A nice review of Gun Kiss by Erica Robyn (reviewer). She tells you what are some of her favorite quotes from the book.
CW: One scene of attempted rape; discussion of rape, assault and atrocities done to Native Americans; and lots and lots of racists dirtbags. This is the frontier, y'all, and the author doesn't shy away from how icky a lot of these people were.
This was unexpected, and in this case that's a good thing. You do need to check your disbelief at the door on this one, at least for the climax. It was a Monty Python case of horrors, that's for sure.
I'm surprised no one yelled, "Why won't you DIE?!" at any point. ;-)
The emphasis is on horror because right away you know things just aren't quite right, and by the end you've got a Most Dangerous Game situation that'll keep you flipping the pages.
What I really liked about this is that it wasn't your typical M/M novel. I would even go so far as to say this isn't a romance, though there is a love story of sorts and an HFN. But this didn't follow the standard formula that has, let's be honest, become somewhat stale. And after The Gentleman's Guide to Vice and Virtue, it was nice getting an historical where the characters sound like they're in an historical. It still could've used a bit more detail than what we got, but again, still much better than Gentleman's.
John's struggle to learn to speak up and act on his own behalf and those he cares about was a nice journey to watch, even though it was painful at times. He starts off as a man who just runs from everything and has to figure out through many trials what's worth standing up for. He makes a lot of bad decisions and indecisions along the way but I was never frustrated with him. It was obvious why he acted the way he did, not least because he was trying to save his own hide if people found out he's a sodomite.
Gwennie, Thomas and Palmer are all great supporting characters, and even Samantha gets a point or two in her favor. The ending was a bit abrupt and the epilogue doesn't really wrap up the loose ends. Since the next book is centered around another main character, I'm not sure if we'll see these characters again or not. Hopefully we do because there is certainly more to see with these guys.
For this being self-published, it was surprisingly light on typos. There were a few more near the end than throughout the rest of the book, but it's still much cleaner than most self-published books out there. The story is in first-person, if that's something that concerns you, but John has an easy and approachable POV, so the writing flows rather well.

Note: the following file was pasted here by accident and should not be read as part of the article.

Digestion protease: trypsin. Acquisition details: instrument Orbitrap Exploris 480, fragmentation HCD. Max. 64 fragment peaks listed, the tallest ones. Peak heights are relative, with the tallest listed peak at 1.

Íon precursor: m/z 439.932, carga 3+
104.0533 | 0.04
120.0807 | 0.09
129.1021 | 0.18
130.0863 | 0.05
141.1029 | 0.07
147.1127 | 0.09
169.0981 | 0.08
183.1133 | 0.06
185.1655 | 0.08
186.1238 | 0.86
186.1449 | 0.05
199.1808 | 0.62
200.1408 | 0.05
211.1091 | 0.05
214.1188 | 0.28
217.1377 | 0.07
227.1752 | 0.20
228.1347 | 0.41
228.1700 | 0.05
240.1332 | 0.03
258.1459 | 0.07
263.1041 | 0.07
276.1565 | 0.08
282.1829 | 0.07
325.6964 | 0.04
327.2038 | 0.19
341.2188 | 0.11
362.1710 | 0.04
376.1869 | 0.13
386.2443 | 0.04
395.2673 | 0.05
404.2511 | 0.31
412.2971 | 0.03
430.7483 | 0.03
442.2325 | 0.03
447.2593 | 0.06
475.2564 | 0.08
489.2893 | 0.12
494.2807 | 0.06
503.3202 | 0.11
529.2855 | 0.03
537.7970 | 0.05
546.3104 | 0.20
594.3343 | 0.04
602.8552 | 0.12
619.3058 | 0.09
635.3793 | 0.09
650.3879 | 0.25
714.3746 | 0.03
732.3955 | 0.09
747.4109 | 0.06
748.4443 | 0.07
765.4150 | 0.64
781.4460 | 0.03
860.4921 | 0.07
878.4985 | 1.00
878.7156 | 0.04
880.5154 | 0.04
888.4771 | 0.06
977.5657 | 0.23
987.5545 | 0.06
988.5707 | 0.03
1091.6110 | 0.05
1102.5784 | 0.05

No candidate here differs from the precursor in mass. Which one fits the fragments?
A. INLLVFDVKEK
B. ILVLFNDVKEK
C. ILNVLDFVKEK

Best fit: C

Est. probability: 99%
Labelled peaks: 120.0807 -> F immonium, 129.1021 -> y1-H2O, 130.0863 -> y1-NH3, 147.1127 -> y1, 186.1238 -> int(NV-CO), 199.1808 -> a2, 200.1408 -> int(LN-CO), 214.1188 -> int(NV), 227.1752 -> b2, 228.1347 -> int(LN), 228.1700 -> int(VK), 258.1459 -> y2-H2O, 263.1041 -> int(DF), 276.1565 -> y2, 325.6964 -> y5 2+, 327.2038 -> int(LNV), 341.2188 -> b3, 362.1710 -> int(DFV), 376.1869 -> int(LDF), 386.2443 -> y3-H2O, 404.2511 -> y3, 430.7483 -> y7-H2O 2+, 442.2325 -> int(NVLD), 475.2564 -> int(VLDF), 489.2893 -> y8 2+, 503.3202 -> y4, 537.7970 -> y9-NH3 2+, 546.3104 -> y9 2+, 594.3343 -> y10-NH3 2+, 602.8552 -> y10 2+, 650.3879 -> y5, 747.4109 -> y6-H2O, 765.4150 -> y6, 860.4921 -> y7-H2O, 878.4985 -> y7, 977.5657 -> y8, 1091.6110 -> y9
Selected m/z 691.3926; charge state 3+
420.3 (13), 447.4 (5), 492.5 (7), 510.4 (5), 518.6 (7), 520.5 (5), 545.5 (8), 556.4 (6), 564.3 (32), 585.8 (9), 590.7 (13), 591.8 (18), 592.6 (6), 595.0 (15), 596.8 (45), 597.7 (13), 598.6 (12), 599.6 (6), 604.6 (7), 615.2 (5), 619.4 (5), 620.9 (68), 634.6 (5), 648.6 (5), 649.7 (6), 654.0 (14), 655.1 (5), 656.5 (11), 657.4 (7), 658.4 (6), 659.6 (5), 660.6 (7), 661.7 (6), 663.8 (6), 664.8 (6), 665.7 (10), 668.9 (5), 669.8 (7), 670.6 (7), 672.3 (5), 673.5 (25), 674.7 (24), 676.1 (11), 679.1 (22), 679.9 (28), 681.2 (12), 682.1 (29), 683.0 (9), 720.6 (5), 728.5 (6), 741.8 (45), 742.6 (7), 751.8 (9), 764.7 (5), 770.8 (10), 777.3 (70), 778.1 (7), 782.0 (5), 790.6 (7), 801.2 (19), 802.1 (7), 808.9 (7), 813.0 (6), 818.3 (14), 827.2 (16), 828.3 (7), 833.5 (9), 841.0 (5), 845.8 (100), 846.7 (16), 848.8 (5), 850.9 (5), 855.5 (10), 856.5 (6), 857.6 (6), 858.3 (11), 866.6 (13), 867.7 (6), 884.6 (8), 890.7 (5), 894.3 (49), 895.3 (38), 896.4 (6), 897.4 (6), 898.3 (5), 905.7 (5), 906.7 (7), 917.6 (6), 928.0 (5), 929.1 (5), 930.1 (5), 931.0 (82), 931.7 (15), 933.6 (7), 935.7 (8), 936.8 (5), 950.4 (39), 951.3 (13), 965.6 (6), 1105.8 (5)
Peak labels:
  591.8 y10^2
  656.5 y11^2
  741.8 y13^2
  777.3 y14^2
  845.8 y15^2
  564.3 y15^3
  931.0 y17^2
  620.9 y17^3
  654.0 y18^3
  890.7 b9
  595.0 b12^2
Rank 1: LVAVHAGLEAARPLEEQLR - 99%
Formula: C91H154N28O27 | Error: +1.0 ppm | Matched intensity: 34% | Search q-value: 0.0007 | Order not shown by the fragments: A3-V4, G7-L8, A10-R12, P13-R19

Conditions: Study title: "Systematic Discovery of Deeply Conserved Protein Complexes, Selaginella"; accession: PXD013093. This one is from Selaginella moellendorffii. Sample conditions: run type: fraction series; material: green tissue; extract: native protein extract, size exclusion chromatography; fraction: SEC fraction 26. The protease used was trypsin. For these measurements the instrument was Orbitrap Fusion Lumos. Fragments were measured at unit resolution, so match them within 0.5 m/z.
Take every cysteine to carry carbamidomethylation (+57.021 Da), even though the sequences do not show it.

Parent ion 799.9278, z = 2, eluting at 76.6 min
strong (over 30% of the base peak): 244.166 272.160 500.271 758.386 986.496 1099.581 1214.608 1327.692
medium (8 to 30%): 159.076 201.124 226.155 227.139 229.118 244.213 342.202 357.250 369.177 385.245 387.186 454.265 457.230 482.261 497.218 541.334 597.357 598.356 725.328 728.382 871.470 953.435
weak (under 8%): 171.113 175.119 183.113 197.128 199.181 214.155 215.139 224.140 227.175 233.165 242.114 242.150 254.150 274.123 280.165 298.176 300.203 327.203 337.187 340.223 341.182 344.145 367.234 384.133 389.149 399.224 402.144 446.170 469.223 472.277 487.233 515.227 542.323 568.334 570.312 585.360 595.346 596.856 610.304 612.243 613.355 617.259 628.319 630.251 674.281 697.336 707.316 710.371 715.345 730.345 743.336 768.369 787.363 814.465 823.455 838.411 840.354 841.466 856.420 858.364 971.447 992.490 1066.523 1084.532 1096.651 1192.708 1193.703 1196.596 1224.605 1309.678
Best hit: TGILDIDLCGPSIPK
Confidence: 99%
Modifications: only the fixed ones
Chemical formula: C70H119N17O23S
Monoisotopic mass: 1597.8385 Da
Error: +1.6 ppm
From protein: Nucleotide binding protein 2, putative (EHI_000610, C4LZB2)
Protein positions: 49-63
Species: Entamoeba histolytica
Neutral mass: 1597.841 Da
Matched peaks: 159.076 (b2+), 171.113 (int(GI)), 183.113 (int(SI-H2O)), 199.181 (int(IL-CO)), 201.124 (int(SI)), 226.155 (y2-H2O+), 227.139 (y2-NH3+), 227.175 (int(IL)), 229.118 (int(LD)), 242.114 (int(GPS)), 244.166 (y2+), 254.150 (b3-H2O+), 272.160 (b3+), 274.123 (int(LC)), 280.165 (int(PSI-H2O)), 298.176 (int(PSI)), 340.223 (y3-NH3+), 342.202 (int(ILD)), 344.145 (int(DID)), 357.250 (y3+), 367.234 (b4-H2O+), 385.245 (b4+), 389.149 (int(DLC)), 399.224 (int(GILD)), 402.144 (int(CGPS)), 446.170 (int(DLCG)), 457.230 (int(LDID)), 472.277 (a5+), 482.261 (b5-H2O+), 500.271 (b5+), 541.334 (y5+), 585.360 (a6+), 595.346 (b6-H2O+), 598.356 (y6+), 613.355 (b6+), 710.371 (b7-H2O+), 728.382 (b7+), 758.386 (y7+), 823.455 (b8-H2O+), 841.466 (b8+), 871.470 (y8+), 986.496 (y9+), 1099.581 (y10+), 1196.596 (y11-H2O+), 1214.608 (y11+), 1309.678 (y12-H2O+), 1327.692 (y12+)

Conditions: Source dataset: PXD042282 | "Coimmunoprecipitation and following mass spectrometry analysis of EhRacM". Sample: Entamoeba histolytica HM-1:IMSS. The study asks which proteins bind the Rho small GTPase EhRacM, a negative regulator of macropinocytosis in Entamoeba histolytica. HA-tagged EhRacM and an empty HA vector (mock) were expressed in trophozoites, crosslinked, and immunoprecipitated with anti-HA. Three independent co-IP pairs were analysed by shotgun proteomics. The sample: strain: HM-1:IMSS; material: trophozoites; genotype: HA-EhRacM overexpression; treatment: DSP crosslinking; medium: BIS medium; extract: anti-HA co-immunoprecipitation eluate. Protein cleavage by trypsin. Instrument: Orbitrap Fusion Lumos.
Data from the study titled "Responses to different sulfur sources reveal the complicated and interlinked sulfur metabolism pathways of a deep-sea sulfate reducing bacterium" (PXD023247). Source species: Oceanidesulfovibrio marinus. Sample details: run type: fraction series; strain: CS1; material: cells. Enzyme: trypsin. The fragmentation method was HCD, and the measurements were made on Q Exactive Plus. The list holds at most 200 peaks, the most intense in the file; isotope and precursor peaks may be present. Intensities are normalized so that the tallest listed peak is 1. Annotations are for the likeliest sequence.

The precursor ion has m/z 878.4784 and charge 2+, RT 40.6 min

I found this in the pubic library's digital collection, which appears to have been expanded recently.
I've read Hochschild before and have at least one of her books in my personal collection, but I've never had any personal contact with her.
The beginning of the book is disturbing to me, and maybe it's meant to be. The author, a noted liberal/progressive, takes her research skills to Louisiana to try to find out why Tea Partiers feel the way they do, with the strongest possible emphasis on feel. And then she intends to use that understanding of their feelings to find ways to find common ground with them.
And yes, I know I used the word "find" many times in that paragraph.
The reason the beginning was so disturbing was that Hochschild acknowledges that the divide between right and left has widened over the years because the right has moved further right but the left has not moved further left.
Books are my escapism. I love them. They are life. Except...
I've been currently reading the same book for what feels like ages, well for the whole of December, so really only a couple weeks. It isn't as if I don't like the book. I have no idea why I procrastinate something I love so much! I go through spurts of reading 20+ books in a month, and then reading like 2 and sometimes nothing at all!
I recently found out some of my "quirks" come down to autism. Shocker. 33 and I'm only now finding out who I really am, or at least understanding more why I do things the way I do them. The more correct term would be ASD or Asperger Syndrome Disorder.
People can call me a special snowflake all they want. I finally have a term, or label (if you will) that helps me understand my head a little better. I did not get it officially told to me by a doctor, either.
First I got advice from a friend who has it and she gently told me to look more into it, because apparently aspies are really good at recognizing each other. What she did not know was that I had already been wondering about it and when she gave me this long message talking about her experiences and relating them to what she has seen me do, I just couldn't control the melt down I had while reading it.
Like I feel ashamed and broken, but rationally, I know there is nothing to be ashamed of and I'm not broken. It is just another part of me. One that 90% of people won't take seriously because I'm a grown woman, and I didn't get a "Doctor's Note."
This hardly has anything to do with books. I was wondering if non bookish blogs are fine, considering this blog site is called "booklikes"
Anyone else share non bookish stuff? Is that frowned on here? I sometimes have things I want to blurt to people and nobody to blurt them to.
Oh, I wanted to share my current saving grace is the La La Land soundtrack. I put that music on full blast when I am having "moments" where I want to ignore the world. Go see the movie and make the music your life!! All music is my saving grace, but I really love this soundtrack. I'm really into the music I grew up with, the 90s/early 00s, plus a few more modern things. I'm still trying to wrap my head around the fact that some people are calling the 90s the oldies now.
I hope everyone is having a great holiday season!